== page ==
It is exciting to see and talk to people daily, who have real talent and good business ideas willing put their own time and money into a project and watch it succeed. In many ways, the Web 2.0 boom is a reward for those that took the craft of web development and online business seriously. These are the people that are not just in the web business for a quick and dirty profit.

The More Things Change…

I'm not here to paint a purely rosy picture of the Web 2.0 boom though. Large amounts of money in a given sector can often blind reasoned eyes. Because big companies have started paying big bucks again for websites and applications, people are jumping at the chance to create something that can be sold to Yahoo in under 6 months. The people who are looking to build quick and sell even quicker are falling into the same trap as the previous boom. It’s frightening to hear people talk about number of registered users or page views instead of monthly profits or multiple revenue streams.

A while ago Caterina of– one of the darlings of the Web 2.0 boom — wrote a blog post saying it was a bad time to start a company. Some praised her and others (including myself) jeered her. Where Caterina and I agree though is, it is a bad time to start a business with the sole purpose of being sold in six months. However, because of the innovations and growth in the internet market of the last 5 years, it is a great time to start a legitimate online business with a legitimate business model.

I plan to see a lot more success stories coming from this new internet boom. There are too many extremely talented people doing innovative things to have a bust like we did last time. I also plan on seeing several major, busts. We just need to remind ourselves it is not 1999 again and don’t jump ship too early. Many people involved this time around have learned from the mistakes of the past and are refusing to repeat those mistakes.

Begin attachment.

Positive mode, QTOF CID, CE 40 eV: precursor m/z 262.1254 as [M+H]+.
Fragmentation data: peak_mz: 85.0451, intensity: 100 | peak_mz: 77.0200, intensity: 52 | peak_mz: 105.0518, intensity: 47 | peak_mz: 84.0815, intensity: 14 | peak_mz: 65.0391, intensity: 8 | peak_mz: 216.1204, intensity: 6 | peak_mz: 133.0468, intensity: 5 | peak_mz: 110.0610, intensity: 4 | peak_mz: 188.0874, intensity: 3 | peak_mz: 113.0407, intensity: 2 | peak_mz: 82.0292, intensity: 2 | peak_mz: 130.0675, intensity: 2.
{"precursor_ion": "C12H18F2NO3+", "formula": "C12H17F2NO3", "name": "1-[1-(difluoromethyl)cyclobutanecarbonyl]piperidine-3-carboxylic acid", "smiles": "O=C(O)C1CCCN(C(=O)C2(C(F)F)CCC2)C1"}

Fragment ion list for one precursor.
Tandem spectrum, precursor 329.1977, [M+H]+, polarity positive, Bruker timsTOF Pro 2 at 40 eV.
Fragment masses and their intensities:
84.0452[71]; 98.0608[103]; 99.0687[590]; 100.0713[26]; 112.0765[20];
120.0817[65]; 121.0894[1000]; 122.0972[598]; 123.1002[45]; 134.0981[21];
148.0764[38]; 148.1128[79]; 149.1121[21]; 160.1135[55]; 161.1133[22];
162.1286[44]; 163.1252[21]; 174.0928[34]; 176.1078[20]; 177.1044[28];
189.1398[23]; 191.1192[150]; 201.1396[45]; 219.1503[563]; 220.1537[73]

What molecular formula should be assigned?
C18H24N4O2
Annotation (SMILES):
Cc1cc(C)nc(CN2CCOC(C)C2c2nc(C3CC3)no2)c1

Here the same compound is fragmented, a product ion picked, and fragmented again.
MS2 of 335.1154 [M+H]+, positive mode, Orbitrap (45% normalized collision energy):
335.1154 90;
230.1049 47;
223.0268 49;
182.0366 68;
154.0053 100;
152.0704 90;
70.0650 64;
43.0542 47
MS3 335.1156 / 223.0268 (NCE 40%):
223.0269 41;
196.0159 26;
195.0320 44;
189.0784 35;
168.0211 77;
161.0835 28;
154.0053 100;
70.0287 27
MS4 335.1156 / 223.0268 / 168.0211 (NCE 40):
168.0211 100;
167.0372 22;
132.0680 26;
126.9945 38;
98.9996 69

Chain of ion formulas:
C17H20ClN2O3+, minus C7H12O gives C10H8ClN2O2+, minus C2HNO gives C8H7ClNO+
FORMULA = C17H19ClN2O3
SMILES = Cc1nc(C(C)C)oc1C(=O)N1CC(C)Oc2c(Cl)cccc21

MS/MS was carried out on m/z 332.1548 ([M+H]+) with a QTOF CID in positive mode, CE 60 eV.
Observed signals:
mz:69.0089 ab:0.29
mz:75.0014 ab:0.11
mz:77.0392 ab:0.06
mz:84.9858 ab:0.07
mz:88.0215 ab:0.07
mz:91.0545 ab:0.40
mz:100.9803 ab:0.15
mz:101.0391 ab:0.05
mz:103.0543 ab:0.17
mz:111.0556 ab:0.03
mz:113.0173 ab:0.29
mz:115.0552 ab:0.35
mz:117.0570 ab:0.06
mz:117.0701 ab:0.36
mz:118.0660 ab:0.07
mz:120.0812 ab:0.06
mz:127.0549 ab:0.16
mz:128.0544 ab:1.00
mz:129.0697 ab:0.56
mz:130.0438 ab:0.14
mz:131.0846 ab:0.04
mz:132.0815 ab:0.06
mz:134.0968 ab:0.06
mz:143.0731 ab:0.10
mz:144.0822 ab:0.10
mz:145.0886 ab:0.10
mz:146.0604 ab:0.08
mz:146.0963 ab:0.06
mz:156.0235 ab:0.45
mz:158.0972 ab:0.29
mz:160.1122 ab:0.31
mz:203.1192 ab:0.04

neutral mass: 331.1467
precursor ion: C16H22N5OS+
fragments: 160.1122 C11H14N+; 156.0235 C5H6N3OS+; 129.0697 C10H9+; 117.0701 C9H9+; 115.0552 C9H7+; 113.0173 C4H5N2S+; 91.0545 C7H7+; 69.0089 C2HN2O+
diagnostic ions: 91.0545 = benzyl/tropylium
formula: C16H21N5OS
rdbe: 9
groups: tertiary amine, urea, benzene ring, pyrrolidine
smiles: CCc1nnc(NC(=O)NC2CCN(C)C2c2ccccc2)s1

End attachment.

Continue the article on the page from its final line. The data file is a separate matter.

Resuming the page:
*I never owned AOL stock, I was just making a point.

This post is recylced from our guest blogging over on the Swamp Fox (hence the uncharacteristic length)


olivier ~ June 07, 2006

(Pulling out my ruler.) I think we have a word count record. I'm so proud of you!!!!!

Evan Tishuk ~ June 07, 2006

It was written for a different audience and blog design. I only reposted it to give you a taste of your own medicine.

olivier ~ June 07, 2006

Re-blogging is kind of like re-gifting's more civilized, tech-savvy cousin, yeah? And much more socially acceptable, I would imagine.

... unlike partycrashing ducks, which would never be tolerated in truly civilized countries like France. Pffft.

Evan Tishuk ~ June 07, 2006

Where can I see a photo of the partcrashing duck? I don't think we gave that duck enough credit. It definitely had some serious networking skills. How many people do you know who could waddle into that clique, immediately be the center of attention, and still come away with 20+ business cards. Someone needs to hire him (or her?).

Mike ~ June 14, 2006

Great write-up. I agree with everything you said mostly the ad revenue pickup. I've noticed it getting better with the introduction of contextual ads.